Knockbreda Cemetery

Situated on a long, sloping hill between Church Road and Saintfield Road in south Belfast, Knockbreda Cemetery is one of the oldest cemeteries in the city. I lived quite close to this cemetery for five or six years and, naturally, found myself wandering through it fairly frequently as, rain or shine, day or night, it not only offered peace and quiet, but pretty views of Belfast city, Black Mountain and Cave Hill. The cemetery is built around the little parish church nestled on the pinnacle of the hill, which was consecrated in 1737. It was designed by Richard Cassels, a lauded Palladian architect, and built by Lady Middleton, mother of the first Viscount Dungannon, Arthur Hill-Trevor. According to a nearby information board, Knockbreda Cemetery was a ‘fashionable place to spend eternity’ as it became renowned for its funerary monuments and exquisite mausolea which were erected by some of the wealthiest, most influential families in Ulster at that time. 

Amongst those buried here are Sir Charles Lanyon, an architect responsible for designing some of Belfast’s most famous buildings including Queen’s University, the Crumlin Road Gaol and the very-grand-indeed Customs House which overlooks the River Lagan as it flows into the Irish Sea. Also interred at Knockbreda Cemetery are Samuel Nielsen, a member of the revolutionary Society of United Irishmen and founder of the Northern Star newspaper, and merchant Waddell Cunningham, whose wealth was accumulated through his sugar plantation operated by slaves in the Caribbean. According to local folklore, his funeral procession was led by two lions who also remained at his tomb for a week after his burial to deter grave-robbers and body snatchers.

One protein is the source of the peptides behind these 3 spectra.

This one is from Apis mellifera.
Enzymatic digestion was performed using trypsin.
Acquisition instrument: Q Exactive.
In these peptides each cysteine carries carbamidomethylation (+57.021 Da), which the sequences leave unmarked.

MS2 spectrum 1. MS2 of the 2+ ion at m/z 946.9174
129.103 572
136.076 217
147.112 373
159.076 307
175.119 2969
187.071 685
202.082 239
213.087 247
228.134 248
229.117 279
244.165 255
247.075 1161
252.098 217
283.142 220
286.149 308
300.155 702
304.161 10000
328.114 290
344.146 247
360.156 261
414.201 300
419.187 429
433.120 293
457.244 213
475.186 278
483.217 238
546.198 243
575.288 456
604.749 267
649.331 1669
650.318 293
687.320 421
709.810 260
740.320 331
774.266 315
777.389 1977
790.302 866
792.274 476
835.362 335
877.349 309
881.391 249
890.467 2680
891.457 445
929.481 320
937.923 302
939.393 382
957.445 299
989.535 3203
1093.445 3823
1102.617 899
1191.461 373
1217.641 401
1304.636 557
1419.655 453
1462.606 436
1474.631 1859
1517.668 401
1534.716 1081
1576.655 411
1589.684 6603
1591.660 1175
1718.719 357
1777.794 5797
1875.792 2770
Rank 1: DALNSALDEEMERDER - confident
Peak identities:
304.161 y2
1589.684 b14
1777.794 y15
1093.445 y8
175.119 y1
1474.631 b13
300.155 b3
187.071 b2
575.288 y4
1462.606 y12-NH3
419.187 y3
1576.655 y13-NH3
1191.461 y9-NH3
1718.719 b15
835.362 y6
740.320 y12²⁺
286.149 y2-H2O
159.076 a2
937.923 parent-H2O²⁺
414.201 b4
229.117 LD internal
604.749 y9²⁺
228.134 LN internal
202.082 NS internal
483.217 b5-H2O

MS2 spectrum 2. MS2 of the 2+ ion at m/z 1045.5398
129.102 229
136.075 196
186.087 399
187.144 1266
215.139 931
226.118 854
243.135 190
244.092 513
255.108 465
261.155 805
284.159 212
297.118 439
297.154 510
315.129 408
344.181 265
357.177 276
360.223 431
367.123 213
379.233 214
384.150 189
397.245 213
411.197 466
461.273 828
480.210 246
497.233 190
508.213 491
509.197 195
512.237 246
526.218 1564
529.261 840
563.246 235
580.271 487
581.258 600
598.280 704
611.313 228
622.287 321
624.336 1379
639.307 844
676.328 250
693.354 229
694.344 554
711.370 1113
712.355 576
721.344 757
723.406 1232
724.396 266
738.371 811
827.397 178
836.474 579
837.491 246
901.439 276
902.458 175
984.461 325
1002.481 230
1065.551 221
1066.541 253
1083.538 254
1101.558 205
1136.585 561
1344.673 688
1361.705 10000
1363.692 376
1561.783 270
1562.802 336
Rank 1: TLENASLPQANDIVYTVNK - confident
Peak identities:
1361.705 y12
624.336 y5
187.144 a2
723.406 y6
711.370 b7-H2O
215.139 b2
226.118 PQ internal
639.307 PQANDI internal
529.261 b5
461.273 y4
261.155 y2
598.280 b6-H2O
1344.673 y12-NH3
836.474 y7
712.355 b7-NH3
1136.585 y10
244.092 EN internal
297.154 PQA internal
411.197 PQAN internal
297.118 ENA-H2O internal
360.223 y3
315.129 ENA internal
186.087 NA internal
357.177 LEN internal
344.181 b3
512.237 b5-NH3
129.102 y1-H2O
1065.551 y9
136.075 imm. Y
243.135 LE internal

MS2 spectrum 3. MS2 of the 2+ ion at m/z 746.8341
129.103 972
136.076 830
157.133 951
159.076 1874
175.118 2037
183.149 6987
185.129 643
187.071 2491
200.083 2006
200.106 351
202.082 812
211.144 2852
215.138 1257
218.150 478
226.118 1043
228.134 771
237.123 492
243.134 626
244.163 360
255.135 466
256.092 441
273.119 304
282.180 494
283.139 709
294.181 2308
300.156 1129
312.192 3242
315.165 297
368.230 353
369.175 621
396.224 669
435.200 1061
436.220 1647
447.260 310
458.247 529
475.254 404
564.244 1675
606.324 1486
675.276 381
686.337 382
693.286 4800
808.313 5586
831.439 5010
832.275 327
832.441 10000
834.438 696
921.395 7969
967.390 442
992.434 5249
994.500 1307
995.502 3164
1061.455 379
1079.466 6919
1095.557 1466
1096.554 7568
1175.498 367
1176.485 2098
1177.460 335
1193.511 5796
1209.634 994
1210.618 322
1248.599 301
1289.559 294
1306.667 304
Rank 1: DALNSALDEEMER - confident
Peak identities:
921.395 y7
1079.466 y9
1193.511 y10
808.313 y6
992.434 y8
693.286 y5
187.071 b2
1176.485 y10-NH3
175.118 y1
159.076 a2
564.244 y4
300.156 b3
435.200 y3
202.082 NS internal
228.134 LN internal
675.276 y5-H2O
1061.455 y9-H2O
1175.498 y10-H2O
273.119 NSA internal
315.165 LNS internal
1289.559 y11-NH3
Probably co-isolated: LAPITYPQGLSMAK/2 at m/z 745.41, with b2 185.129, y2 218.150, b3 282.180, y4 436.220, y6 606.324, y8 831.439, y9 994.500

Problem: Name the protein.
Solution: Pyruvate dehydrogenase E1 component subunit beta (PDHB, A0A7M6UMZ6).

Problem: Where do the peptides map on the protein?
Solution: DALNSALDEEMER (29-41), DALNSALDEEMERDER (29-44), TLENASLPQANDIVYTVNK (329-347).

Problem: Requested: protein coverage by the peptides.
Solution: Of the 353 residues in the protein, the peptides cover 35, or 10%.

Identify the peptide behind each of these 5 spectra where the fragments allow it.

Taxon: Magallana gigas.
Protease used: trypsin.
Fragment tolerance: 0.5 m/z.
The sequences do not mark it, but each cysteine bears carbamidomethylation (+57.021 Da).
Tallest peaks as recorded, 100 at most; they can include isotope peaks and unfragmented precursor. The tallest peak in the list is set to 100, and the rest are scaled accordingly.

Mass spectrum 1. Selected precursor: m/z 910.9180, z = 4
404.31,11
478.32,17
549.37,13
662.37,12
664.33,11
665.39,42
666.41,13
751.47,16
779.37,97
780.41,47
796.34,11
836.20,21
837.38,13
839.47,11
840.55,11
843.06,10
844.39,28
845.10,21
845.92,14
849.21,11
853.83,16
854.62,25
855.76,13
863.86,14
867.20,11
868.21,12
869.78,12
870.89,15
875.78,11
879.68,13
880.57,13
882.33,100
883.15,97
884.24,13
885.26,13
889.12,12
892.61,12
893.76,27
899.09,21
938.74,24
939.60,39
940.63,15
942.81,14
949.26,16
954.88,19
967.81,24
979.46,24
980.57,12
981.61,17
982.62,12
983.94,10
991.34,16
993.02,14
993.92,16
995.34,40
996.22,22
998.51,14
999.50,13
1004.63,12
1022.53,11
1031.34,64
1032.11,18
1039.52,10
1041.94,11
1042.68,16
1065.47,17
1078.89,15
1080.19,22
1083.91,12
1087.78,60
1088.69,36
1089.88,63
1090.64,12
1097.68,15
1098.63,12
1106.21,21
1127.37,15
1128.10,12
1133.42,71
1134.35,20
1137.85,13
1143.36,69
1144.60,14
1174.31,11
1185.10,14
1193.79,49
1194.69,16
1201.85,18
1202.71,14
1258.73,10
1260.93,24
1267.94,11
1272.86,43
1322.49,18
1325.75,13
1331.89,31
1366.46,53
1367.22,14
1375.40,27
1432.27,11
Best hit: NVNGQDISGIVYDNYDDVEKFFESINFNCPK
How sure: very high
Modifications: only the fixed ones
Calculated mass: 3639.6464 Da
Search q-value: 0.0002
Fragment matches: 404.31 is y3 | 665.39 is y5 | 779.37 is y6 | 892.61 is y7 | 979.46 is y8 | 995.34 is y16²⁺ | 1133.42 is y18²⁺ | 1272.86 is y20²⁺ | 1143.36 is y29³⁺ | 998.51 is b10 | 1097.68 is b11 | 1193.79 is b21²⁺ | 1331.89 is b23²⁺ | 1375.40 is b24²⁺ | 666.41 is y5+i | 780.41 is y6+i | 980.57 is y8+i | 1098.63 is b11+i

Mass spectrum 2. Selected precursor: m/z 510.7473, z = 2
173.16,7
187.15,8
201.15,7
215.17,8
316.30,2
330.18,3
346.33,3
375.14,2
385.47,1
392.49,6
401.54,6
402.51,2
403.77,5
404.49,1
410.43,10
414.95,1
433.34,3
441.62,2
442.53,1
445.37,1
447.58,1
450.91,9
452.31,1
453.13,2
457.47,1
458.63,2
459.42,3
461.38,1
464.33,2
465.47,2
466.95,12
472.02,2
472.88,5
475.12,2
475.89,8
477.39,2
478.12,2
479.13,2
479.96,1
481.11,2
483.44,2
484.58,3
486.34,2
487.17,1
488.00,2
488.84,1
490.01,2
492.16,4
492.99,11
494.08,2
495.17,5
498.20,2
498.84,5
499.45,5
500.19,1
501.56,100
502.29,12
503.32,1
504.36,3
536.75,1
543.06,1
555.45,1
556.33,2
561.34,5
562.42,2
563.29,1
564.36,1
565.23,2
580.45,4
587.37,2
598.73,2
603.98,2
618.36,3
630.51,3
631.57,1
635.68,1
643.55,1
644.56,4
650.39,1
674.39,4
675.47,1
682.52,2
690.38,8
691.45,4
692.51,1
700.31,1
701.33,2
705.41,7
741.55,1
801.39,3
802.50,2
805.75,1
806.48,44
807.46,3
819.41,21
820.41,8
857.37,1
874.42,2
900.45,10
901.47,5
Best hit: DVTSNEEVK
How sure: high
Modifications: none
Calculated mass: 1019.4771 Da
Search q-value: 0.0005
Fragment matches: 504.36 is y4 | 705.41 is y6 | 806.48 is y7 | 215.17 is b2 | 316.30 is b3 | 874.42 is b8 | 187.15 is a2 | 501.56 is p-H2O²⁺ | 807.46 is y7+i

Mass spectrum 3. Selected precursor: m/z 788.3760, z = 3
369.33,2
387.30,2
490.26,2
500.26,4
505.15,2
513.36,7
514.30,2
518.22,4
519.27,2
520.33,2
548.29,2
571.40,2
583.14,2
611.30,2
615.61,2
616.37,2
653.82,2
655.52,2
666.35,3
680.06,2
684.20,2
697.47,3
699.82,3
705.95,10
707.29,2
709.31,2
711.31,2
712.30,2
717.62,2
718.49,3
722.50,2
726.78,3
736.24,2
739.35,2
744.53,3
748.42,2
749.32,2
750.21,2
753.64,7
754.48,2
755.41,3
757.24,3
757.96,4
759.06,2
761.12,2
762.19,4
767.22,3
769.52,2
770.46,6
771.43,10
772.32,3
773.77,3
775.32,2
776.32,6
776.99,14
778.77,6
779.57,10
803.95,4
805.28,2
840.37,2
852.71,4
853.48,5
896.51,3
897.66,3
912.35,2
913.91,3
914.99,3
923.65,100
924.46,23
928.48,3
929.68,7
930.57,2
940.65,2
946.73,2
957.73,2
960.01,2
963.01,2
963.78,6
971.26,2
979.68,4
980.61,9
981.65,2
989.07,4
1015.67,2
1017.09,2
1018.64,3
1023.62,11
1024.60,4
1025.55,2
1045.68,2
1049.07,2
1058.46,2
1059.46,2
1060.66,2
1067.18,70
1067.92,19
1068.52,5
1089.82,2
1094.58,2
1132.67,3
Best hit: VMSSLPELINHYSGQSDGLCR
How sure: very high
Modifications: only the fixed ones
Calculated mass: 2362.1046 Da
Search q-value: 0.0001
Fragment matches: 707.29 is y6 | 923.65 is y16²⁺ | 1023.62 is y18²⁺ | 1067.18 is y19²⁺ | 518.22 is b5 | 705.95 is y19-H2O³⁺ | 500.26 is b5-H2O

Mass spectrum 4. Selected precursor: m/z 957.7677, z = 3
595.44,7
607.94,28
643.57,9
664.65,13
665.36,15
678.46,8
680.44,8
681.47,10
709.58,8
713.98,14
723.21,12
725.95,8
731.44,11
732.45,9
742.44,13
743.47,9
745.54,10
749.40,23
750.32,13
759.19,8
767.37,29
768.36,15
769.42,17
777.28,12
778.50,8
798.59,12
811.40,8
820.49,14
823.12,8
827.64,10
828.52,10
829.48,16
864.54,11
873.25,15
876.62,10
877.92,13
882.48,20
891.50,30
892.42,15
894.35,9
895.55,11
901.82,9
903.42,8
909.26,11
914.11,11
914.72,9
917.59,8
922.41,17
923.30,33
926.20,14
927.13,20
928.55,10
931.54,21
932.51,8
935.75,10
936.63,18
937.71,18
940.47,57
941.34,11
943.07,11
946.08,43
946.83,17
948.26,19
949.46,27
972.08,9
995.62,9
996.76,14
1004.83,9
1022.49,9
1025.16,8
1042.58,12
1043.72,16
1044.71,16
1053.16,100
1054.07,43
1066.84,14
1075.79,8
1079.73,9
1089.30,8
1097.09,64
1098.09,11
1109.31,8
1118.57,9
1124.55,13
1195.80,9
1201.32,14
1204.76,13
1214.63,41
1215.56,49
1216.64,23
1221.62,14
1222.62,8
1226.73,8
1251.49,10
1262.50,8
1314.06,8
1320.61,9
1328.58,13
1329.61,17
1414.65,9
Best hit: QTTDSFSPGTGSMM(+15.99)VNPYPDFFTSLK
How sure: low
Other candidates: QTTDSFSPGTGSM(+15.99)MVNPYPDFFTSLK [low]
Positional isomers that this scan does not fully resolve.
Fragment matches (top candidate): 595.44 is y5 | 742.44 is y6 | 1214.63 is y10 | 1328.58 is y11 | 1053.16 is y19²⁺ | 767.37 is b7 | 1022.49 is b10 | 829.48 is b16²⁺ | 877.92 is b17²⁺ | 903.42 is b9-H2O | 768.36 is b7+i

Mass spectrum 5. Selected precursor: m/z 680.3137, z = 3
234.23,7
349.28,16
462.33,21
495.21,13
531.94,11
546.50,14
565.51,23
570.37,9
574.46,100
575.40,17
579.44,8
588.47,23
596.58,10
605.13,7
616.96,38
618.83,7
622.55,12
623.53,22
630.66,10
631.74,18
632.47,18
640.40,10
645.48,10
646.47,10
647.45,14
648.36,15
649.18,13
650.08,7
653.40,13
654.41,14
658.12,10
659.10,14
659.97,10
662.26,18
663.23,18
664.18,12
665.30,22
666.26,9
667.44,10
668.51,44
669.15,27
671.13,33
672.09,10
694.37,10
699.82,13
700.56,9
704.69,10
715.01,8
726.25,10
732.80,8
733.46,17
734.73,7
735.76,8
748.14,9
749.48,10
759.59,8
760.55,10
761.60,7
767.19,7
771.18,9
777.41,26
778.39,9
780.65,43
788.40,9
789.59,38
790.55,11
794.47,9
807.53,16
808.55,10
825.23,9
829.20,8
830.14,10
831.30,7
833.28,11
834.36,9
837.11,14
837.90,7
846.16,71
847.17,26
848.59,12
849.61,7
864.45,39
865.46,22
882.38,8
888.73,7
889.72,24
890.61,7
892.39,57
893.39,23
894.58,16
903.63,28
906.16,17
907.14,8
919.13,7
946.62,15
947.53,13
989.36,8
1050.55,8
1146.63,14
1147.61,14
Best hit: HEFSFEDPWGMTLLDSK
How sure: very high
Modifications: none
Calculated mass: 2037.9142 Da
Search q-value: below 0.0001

One of the more unusual graves is that of Alexander Corry whose epitaph notes that he died when he was ‘accidentally strangled by his neck handkerchief being caught whilst turning at a lathe in his own works, Belfast 2nd December 1859 aged 25 years’. It concludes with a helpful reminder of the brevity and uncertainty of life: ‘We cannot tell who next may fall, Beneath thy chastening rod.’

The following collection of photographs were taken over my many visits to the cemetery, beginning in 2012 and continuing through to today. Quite a few were taken when a friend and I embarked on a ‘Photo a Day for a Year’ project (the results of which you can check out here). Some were taken on misty autumn mornings, others on late summer evenings when shadows were long, and a few others were taken after dark, in the dead of night, as I wandered there alone among the dead...

A little 'tell-tale heart'...

Knockbreda Cemetery after dark...

For more information and writings on Knockbreda Cemetery, its history and those buried within it, check out Knockbreda: Its Monuments & People.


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